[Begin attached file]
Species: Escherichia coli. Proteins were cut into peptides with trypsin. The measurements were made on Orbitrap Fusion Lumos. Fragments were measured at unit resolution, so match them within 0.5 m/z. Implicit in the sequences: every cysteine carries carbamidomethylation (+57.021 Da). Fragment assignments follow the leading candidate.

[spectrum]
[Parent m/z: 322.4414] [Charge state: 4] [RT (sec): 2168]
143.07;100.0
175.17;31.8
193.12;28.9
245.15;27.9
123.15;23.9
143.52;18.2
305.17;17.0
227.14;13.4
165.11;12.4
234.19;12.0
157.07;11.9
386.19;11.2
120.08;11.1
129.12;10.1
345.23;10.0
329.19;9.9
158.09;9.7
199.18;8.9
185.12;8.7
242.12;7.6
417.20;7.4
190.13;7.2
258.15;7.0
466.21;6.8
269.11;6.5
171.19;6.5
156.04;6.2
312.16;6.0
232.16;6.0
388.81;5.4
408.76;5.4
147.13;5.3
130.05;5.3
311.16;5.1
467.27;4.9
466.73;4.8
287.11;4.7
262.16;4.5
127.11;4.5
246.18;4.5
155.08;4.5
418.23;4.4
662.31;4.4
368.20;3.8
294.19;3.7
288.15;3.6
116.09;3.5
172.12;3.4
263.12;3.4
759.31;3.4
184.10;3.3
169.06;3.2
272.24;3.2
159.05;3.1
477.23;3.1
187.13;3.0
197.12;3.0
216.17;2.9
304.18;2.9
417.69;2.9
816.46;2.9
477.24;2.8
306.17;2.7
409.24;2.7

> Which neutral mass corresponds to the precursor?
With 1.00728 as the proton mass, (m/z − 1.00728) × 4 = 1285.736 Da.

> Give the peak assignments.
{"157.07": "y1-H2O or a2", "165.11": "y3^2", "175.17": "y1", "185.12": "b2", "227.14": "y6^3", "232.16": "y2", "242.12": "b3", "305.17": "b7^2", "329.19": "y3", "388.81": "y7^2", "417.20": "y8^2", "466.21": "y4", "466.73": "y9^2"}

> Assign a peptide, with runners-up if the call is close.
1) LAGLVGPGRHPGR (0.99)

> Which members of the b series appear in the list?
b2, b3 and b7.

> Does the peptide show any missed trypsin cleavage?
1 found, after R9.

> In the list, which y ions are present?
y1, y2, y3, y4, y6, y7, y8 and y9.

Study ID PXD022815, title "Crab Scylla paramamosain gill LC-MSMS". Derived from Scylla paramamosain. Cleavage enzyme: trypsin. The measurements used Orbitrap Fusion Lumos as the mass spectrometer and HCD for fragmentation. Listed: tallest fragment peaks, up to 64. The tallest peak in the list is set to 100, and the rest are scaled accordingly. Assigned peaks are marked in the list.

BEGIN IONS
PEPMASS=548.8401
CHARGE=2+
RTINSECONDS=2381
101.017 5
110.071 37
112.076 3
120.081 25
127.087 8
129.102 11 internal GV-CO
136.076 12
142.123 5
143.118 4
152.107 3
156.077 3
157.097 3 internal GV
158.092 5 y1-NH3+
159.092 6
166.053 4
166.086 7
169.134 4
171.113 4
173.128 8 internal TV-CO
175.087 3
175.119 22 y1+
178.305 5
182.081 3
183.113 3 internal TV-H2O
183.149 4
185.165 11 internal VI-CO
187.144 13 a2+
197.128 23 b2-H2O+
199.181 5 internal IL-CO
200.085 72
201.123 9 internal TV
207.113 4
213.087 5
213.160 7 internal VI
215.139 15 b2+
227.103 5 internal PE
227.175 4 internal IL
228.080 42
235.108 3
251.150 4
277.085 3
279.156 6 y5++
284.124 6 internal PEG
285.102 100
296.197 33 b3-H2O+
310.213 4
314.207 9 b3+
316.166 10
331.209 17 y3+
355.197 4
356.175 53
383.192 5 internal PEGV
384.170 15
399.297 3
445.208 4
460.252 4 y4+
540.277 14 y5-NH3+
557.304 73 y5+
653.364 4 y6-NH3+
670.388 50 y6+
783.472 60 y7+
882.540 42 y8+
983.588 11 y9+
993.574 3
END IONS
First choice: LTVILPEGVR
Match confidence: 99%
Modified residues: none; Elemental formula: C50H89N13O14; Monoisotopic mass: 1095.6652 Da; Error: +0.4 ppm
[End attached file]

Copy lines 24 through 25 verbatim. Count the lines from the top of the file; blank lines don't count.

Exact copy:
417.20;7.4
190.13;7.2